Jim Holland’s Wall Street Journal crossword, “Possessive People” — Jim P’s review
Whew! This was rough for me, mostly because of that NE corner. I was not on the constructor’s wavelength, but I got there in the end.
The theme takes famous people’s full names where the last name starts with an S. That S is joined to the first name to create a possessive and the remainder of the last name is re-imagined as its homophone. Easier to see in action.
- 17a [“On the Waterfront” actor’s exotic pet?] ROD’S TIGER. Rod Steiger. I knew Brando was in that film, but that’s as far as my knowledge goes.
- 28a [“Ivanhoe” author’s resting place?] SIR WALTER’S COT. Sir Walter Scott. I had my early-America writers mixed up and thought this was going to be James Fenimore Cooper. Looks like I got Ivanhoe confused with The Last of the Mohicans.
- 49a [“Toxic” singer’s contemporaries?] BRITNEY’S PEERS. Britney Spears. If this theme was just about making the first name possessive but leaving the spelling intact, this entry would have been BRITNEY’S PEARS. Either way is good as long as the puzzle is consistent throughout, and this one is.
- 66a [“Men in Black” star’s surrounding legend?] WILL’S MYTH. Will Smith. This is the first one I uncovered, and for a time, it looked like 61d [Burnable pile] wanted to be PIRE, which I was all ready to object to. I’m glad it sorted itself out.
I enjoyed this theme quite a bit despite my difficulties. (I think my problems stemmed from cluing of the surrounding fill.) I love how consistent it is in that each ending word has its spelling changed to match the homophone.
So, yeah, that NE corner. Some of it was trivia I didn’t know ([Lord high executioner of Titipu] for KOKO, (from The Mikado) and [Oysters Rockefeller ingredient] for SPINACH), some of it was ambiguous cluing ([Chain with a blue and yellow logo] for IKEA, [Station worker] for PORTER, and [Brit’s protein source] for SOYA), some of it was my own stupidity (thinking that [Half of deca-] was going to be SEPTA or HEPTA before realizing it was PENTA), and one was…well, I don’t know what it was ([Padlock holder], a singular clue, asking for HASPS). Why the clue is singular I don’t know. If you do, let us know.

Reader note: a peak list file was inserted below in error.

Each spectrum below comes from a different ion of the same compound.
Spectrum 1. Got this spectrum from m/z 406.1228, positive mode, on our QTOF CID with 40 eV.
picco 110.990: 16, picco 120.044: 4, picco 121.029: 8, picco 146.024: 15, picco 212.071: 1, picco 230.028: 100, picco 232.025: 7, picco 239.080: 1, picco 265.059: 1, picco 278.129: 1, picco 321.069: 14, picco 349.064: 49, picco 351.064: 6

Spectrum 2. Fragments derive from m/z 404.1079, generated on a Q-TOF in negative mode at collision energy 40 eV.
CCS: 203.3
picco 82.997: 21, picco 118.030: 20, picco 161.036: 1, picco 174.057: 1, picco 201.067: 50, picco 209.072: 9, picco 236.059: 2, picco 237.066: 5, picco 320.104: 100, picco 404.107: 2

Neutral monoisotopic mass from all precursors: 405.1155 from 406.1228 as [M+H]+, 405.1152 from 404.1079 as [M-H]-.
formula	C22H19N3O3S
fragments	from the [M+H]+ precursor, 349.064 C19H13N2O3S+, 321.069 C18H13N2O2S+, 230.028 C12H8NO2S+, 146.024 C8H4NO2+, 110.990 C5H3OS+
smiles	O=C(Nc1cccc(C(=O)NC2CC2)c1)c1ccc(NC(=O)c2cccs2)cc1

- 1a. [Dodo]. BOOB. I don’t think people use this word in that way much anymore.
- 23a. [In vogue]. HIP. I really wanted HOT here.
- 26a. [They might be clapped]. ERASERS. There are few chalkboards in schools these days, so the act of clapping ERASERS is probably not known to anyone under 30.
- 43a. [Rose’s love in a 1922 play]. ABIE. From Abie’s Irish Rose. This bit of crosswordese comes up from time to time, so it’s best to store it in your easy-access gray cells.
- 71a. [Wally’s pal on “Leave It to Beaver”]. EDDIE. Haskell, that is. This was a gimme for me. Even though it was before my time, I watched many re-runs of this show when I was a kid.
- 47d. [Many DeMille movies]. EPICS.
I’m not complaining, but it was noticeable. There were some newer references as well like to The Incredibles (“No CAPES!”) and…well, two of the theme answers of course.
Top fill: ON THE TABLE, NITWIT, BESTOW, and “WHAT AM I?”
Bottom fill: ERNE and HOR.
Despite having difficulties with many of the clues, I enjoyed this grid with its entertaining theme and some good fill. 3.7 stars.
Ross Trudeau’s New York Times crossword—Amy’s write-up
The theme is PLANETARY / ALIGNMENT, and five Across answers contain things in the solar system in the circled squares, roughly in alignment. SUN in GESUNDHEIT (do we include the sun in planetary alignment, when it’s a star?), VENUS in the iffy phrase NO OVEN USE (is that familiar enough to be a crossword entry? color me skeptical), EARTH in HEARTHS, MARS in MARSUPIUM (!), and SATURN in TAKES A TURN. I leave it to the more astronomically minded to explain whether these five bodies have aligned in the sky in notable fashion. I Googled a little, but I was seeing mention of Jupiter. No idea if this theme is astronomically sound or just riffing on the concept of planetary alignment. But still, the SUN is not a planet! That rankles.